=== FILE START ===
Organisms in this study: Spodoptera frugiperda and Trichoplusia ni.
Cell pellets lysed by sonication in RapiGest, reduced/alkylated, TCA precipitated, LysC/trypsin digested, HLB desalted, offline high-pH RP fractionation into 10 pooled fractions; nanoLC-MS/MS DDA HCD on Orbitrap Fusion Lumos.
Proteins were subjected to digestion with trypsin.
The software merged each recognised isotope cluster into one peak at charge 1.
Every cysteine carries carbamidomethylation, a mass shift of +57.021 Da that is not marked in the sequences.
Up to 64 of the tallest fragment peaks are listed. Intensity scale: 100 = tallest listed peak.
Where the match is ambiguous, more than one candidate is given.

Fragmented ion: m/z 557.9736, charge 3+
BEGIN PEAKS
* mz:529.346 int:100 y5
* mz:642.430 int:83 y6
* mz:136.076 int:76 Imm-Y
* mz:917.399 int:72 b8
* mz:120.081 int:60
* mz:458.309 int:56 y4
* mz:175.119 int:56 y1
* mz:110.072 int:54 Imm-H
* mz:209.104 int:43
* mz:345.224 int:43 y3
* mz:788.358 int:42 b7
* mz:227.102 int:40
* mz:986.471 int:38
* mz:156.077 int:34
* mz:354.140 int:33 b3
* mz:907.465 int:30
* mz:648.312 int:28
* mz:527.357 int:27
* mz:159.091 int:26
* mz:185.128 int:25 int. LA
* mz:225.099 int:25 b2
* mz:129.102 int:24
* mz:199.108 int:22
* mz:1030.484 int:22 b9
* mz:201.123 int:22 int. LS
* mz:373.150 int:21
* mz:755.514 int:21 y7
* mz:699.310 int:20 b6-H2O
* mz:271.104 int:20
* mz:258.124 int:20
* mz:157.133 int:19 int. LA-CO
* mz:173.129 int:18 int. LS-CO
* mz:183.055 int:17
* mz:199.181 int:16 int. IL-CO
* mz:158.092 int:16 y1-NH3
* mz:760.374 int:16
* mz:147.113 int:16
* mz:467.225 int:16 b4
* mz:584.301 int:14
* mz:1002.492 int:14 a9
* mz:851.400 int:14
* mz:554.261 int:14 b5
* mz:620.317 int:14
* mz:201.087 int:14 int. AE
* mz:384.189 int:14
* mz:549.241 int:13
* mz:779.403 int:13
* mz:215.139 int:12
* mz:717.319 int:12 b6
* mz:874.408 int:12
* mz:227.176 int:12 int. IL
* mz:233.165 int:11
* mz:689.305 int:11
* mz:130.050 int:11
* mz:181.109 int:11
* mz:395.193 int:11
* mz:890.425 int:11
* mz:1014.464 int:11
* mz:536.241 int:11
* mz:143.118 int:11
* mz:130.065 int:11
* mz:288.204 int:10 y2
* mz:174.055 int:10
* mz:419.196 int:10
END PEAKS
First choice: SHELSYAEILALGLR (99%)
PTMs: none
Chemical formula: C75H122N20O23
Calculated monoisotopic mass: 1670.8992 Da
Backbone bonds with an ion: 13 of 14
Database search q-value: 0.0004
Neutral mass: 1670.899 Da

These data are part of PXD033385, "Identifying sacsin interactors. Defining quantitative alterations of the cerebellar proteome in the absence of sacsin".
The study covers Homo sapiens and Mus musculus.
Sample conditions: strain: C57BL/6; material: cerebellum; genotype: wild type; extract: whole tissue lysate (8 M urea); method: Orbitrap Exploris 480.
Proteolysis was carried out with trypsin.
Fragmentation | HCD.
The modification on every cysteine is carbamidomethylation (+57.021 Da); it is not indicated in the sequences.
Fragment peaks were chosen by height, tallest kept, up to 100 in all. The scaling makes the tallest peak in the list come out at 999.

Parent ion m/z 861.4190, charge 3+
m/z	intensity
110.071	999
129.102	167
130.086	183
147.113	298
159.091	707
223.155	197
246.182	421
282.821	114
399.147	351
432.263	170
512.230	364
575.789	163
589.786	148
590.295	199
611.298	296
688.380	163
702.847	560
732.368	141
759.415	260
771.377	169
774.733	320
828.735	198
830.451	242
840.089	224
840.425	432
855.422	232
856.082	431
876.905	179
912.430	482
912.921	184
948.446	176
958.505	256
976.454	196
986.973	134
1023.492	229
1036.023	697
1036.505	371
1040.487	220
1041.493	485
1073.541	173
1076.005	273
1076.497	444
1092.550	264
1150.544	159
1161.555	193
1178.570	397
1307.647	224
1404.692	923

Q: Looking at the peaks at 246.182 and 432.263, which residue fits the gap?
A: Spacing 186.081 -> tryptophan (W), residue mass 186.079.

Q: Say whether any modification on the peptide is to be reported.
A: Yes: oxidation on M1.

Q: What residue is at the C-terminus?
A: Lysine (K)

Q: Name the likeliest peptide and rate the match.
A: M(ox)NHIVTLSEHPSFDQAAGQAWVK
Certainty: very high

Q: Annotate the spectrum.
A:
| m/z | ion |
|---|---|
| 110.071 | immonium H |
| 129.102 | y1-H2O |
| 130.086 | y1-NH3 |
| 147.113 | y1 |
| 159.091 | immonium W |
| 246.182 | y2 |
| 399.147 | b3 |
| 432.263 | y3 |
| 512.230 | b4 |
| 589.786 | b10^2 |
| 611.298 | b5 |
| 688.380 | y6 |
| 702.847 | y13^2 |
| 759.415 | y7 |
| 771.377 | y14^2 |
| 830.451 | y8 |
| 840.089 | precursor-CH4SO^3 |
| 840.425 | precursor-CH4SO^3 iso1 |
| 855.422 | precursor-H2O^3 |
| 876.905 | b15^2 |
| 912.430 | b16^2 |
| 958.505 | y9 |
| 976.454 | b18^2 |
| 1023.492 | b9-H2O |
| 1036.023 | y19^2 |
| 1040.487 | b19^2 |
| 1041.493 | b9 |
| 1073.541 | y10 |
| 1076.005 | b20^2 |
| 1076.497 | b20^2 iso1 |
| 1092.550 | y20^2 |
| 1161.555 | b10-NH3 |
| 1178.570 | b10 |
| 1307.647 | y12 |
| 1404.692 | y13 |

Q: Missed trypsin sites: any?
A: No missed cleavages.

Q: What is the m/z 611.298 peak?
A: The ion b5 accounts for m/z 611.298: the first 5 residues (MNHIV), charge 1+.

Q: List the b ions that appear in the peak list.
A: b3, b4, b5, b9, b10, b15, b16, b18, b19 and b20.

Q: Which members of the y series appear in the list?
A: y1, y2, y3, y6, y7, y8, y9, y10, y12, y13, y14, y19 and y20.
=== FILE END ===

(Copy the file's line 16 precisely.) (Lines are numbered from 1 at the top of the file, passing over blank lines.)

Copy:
* mz:175.119 int:56 y1